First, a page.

US 2211348 A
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Patented'Aug. 13, 1940 NITE STATE METHOD OF MAKING GLASSINE PAPER Robert F. Nelson, Ardmore, Pa, assignor to The Glassine Paper Company, West Conshohoclren, Pa, a corporation of Delaware No Drawing. Application June 11, 1936,
Serial No. iii/106 5 Claims.
This invention relates to an improved glassine and method of making the same, and has particular reference to a glassine of more uniform quality than that heretofore produced and a method whereby it may be produced with considerably less waste of time than the present method involves, 4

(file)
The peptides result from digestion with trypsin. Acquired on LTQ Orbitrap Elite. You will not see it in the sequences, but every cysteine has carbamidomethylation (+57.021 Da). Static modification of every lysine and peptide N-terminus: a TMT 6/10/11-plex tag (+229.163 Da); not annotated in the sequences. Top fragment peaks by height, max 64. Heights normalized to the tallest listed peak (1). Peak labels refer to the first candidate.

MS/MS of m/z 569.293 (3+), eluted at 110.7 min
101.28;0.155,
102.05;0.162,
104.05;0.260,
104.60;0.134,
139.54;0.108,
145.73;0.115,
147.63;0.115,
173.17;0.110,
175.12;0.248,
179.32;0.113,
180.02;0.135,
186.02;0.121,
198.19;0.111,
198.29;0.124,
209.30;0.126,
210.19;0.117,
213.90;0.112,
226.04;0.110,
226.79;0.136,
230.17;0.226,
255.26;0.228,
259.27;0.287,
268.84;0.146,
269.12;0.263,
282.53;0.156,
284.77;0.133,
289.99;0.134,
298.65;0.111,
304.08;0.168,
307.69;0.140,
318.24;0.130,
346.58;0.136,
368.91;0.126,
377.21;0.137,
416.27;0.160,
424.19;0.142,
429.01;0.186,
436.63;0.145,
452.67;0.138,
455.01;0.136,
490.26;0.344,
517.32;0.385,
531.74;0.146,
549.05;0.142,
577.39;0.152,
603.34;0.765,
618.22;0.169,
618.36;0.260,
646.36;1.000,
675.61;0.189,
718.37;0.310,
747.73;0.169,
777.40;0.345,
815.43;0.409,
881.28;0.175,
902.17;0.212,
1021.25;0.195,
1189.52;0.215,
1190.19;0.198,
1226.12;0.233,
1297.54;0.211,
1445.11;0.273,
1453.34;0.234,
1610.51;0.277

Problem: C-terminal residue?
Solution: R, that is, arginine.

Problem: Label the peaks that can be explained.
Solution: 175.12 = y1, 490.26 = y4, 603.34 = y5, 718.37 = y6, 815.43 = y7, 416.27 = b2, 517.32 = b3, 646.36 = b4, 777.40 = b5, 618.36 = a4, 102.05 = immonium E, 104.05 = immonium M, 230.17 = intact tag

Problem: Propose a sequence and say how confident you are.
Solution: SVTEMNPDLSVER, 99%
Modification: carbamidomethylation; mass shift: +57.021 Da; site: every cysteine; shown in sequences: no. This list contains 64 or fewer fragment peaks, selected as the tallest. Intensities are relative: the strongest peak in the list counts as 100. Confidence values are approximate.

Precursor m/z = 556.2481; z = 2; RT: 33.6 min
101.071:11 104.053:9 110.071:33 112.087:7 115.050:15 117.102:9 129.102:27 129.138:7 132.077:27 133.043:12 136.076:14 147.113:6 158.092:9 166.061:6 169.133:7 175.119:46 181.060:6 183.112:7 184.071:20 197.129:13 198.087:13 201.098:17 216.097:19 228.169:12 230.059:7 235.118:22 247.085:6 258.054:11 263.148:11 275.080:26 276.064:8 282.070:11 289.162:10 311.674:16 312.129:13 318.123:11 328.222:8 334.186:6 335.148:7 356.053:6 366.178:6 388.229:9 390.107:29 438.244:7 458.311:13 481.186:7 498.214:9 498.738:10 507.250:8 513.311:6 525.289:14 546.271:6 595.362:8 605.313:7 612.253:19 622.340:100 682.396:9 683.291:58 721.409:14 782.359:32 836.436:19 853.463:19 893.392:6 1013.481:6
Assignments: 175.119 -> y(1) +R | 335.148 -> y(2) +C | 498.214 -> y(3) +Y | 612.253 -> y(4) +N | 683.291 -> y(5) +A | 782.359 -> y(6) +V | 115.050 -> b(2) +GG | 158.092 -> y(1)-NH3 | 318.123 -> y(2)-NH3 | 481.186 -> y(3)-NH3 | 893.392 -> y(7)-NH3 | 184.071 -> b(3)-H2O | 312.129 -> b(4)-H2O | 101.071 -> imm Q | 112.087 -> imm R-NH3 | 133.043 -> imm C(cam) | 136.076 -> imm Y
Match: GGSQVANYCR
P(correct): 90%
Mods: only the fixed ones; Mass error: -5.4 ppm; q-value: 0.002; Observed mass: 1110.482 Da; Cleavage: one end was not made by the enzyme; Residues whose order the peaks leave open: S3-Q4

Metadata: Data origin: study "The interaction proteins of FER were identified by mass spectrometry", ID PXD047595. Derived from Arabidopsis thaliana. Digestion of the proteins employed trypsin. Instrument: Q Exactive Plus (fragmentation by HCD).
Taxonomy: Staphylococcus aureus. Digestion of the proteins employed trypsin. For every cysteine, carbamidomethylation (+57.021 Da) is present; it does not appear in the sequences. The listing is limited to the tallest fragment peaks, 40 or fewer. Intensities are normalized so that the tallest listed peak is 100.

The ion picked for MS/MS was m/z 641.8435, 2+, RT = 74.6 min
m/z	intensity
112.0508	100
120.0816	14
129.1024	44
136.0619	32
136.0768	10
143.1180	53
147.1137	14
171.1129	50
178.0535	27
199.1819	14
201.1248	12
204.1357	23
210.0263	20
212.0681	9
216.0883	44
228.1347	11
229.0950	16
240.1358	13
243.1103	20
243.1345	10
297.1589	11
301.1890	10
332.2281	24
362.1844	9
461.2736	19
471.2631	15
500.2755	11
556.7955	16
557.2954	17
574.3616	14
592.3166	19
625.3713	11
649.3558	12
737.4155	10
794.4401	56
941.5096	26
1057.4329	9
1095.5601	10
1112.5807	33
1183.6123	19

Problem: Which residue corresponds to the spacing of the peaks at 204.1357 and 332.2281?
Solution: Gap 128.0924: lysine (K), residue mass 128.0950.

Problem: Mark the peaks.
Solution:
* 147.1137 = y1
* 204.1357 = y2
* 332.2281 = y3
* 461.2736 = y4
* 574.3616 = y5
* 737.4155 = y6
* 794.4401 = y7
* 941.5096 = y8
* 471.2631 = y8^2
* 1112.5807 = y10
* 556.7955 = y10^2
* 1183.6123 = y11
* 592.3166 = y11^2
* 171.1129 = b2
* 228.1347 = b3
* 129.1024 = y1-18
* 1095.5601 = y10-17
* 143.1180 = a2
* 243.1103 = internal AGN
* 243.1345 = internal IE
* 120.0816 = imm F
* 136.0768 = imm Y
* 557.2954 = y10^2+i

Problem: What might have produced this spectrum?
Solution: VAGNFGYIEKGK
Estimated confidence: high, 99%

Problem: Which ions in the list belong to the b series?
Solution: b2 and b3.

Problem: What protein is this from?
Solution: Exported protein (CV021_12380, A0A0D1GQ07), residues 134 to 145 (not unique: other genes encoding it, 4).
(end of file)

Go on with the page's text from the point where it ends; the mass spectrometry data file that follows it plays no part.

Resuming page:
Glassine paper has heretofore been produced by first forming a sulphite spruce pulp paper commonly known as greaseproof paper, this paper being produced in a substantially dry state and containing only about 2% to of moisture removable by heating it to 212 F. This paper is then moistened, for example, with a spray of water to add an amount which will raise the moisture content to around to 30%. The moistening is usually accomplished by unwinding a roll of the greaseproof paper, subjecting it to a spray of water then rewinding it. The water so added is not initially uniformly distributea but remains on the paper in the form of droplets. Accordingly the paper is permitted to stand for a period ranging generally from about three hours to three days, in order that the water sprayed upon it will uniformly spread throughout the roll producing a greaseproof paper containing the desired percentage of water. Following such spread of the moisture, it is supercalendered in the well known fashion by passing it through a stack of heated supercalendering rolls. The supercalender stack usually comprises both hollow steel rolls arranged to receive steam, and paper rolls.